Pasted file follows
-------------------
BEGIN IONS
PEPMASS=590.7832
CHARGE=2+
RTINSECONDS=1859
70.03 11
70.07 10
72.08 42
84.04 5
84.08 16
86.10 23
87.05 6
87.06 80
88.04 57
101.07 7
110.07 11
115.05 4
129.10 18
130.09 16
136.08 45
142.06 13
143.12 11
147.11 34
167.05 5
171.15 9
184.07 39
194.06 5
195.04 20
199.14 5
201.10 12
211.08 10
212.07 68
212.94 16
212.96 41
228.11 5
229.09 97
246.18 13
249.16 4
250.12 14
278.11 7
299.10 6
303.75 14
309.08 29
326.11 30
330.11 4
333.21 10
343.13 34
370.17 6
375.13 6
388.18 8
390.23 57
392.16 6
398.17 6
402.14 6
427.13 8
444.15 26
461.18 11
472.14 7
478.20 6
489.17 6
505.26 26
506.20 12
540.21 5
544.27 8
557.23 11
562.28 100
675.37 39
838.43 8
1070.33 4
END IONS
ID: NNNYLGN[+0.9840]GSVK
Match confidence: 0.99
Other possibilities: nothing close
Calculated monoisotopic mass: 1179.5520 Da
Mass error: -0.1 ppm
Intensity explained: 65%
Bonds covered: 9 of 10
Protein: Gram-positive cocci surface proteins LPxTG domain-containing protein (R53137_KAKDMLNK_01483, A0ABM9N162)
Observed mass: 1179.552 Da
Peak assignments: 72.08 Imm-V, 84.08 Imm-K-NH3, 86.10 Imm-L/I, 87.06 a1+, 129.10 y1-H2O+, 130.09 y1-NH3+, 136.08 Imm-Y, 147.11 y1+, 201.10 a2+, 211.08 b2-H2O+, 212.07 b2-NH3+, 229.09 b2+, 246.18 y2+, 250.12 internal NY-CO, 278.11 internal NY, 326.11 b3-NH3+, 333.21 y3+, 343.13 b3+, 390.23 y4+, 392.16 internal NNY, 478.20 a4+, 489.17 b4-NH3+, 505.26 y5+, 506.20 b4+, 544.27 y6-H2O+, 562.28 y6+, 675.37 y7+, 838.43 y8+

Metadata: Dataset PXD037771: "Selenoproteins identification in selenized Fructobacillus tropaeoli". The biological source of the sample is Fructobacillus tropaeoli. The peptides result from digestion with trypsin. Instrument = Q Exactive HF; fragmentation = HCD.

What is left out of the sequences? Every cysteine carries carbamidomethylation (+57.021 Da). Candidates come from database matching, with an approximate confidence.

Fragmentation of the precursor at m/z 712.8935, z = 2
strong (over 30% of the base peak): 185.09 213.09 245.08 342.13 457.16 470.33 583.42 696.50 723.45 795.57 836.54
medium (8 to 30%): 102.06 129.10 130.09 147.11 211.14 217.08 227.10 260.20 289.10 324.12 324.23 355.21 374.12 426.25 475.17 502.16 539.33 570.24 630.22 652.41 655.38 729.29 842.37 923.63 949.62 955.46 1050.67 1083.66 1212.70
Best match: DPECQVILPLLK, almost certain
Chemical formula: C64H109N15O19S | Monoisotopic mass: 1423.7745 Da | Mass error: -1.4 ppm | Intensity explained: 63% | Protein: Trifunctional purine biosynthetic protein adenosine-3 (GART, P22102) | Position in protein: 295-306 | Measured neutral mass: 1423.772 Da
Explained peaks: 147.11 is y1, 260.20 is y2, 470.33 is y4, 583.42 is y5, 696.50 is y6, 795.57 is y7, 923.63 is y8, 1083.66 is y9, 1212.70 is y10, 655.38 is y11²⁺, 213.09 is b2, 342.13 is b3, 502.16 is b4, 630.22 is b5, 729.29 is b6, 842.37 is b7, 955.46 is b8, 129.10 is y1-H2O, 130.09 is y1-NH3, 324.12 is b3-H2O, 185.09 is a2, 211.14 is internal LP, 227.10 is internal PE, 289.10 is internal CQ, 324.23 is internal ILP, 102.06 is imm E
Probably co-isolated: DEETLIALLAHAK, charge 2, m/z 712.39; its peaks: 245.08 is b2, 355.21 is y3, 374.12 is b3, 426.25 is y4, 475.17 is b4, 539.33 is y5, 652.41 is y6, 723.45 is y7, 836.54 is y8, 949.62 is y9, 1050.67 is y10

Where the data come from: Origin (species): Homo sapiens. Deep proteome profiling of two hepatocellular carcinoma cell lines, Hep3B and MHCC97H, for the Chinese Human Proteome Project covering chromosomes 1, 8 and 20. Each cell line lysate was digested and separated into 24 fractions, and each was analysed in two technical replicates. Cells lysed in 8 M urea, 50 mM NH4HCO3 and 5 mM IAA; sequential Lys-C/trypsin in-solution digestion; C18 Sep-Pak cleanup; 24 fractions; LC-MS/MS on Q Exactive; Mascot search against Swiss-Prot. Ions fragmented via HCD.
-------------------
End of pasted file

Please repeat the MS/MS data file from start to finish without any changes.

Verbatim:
BEGIN IONS
PEPMASS=590.7832
CHARGE=2+
RTINSECONDS=1859
70.03 11
70.07 10
72.08 42
84.04 5
84.08 16
86.10 23
87.05 6
87.06 80
88.04 57
101.07 7
110.07 11
115.05 4
129.10 18
130.09 16
136.08 45
142.06 13
143.12 11
147.11 34
167.05 5
171.15 9
184.07 39
194.06 5
195.04 20
199.14 5
201.10 12
211.08 10
212.07 68
212.94 16
212.96 41
228.11 5
229.09 97
246.18 13
249.16 4
250.12 14
278.11 7
299.10 6
303.75 14
309.08 29
326.11 30
330.11 4
333.21 10
343.13 34
370.17 6
375.13 6
388.18 8
390.23 57
392.16 6
398.17 6
402.14 6
427.13 8
444.15 26
461.18 11
472.14 7
478.20 6
489.17 6
505.26 26
506.20 12
540.21 5
544.27 8
557.23 11
562.28 100
675.37 39
838.43 8
1070.33 4
END IONS
ID: NNNYLGN[+0.9840]GSVK
Match confidence: 0.99
Other possibilities: nothing close
Calculated monoisotopic mass: 1179.5520 Da
Mass error: -0.1 ppm
Intensity explained: 65%
Bonds covered: 9 of 10
Protein: Gram-positive cocci surface proteins LPxTG domain-containing protein (R53137_KAKDMLNK_01483, A0ABM9N162)
Observed mass: 1179.552 Da
Peak assignments: 72.08 Imm-V, 84.08 Imm-K-NH3, 86.10 Imm-L/I, 87.06 a1+, 129.10 y1-H2O+, 130.09 y1-NH3+, 136.08 Imm-Y, 147.11 y1+, 201.10 a2+, 211.08 b2-H2O+, 212.07 b2-NH3+, 229.09 b2+, 246.18 y2+, 250.12 internal NY-CO, 278.11 internal NY, 326.11 b3-NH3+, 333.21 y3+, 343.13 b3+, 390.23 y4+, 392.16 internal NNY, 478.20 a4+, 489.17 b4-NH3+, 505.26 y5+, 506.20 b4+, 544.27 y6-H2O+, 562.28 y6+, 675.37 y7+, 838.43 y8+

Metadata: Dataset PXD037771: "Selenoproteins identification in selenized Fructobacillus tropaeoli". The biological source of the sample is Fructobacillus tropaeoli. The peptides result from digestion with trypsin. Instrument = Q Exactive HF; fragmentation = HCD.

What is left out of the sequences? Every cysteine carries carbamidomethylation (+57.021 Da). Candidates come from database matching, with an approximate confidence.

Fragmentation of the precursor at m/z 712.8935, z = 2
strong (over 30% of the base peak): 185.09 213.09 245.08 342.13 457.16 470.33 583.42 696.50 723.45 795.57 836.54
medium (8 to 30%): 102.06 129.10 130.09 147.11 211.14 217.08 227.10 260.20 289.10 324.12 324.23 355.21 374.12 426.25 475.17 502.16 539.33 570.24 630.22 652.41 655.38 729.29 842.37 923.63 949.62 955.46 1050.67 1083.66 1212.70
Best match: DPECQVILPLLK, almost certain
Chemical formula: C64H109N15O19S | Monoisotopic mass: 1423.7745 Da | Mass error: -1.4 ppm | Intensity explained: 63% | Protein: Trifunctional purine biosynthetic protein adenosine-3 (GART, P22102) | Position in protein: 295-306 | Measured neutral mass: 1423.772 Da
Explained peaks: 147.11 is y1, 260.20 is y2, 470.33 is y4, 583.42 is y5, 696.50 is y6, 795.57 is y7, 923.63 is y8, 1083.66 is y9, 1212.70 is y10, 655.38 is y11²⁺, 213.09 is b2, 342.13 is b3, 502.16 is b4, 630.22 is b5, 729.29 is b6, 842.37 is b7, 955.46 is b8, 129.10 is y1-H2O, 130.09 is y1-NH3, 324.12 is b3-H2O, 185.09 is a2, 211.14 is internal LP, 227.10 is internal PE, 289.10 is internal CQ, 324.23 is internal ILP, 102.06 is imm E
Probably co-isolated: DEETLIALLAHAK, charge 2, m/z 712.39; its peaks: 245.08 is b2, 355.21 is y3, 374.12 is b3, 426.25 is y4, 475.17 is b4, 539.33 is y5, 652.41 is y6, 723.45 is y7, 836.54 is y8, 949.62 is y9, 1050.67 is y10

Where the data come from: Origin (species): Homo sapiens. Deep proteome profiling of two hepatocellular carcinoma cell lines, Hep3B and MHCC97H, for the Chinese Human Proteome Project covering chromosomes 1, 8 and 20. Each cell line lysate was digested and separated into 24 fractions, and each was analysed in two technical replicates. Cells lysed in 8 M urea, 50 mM NH4HCO3 and 5 mM IAA; sequential Lys-C/trypsin in-solution digestion; C18 Sep-Pak cleanup; 24 fractions; LC-MS/MS on Q Exactive; Mascot search against Swiss-Prot. Ions fragmented via HCD.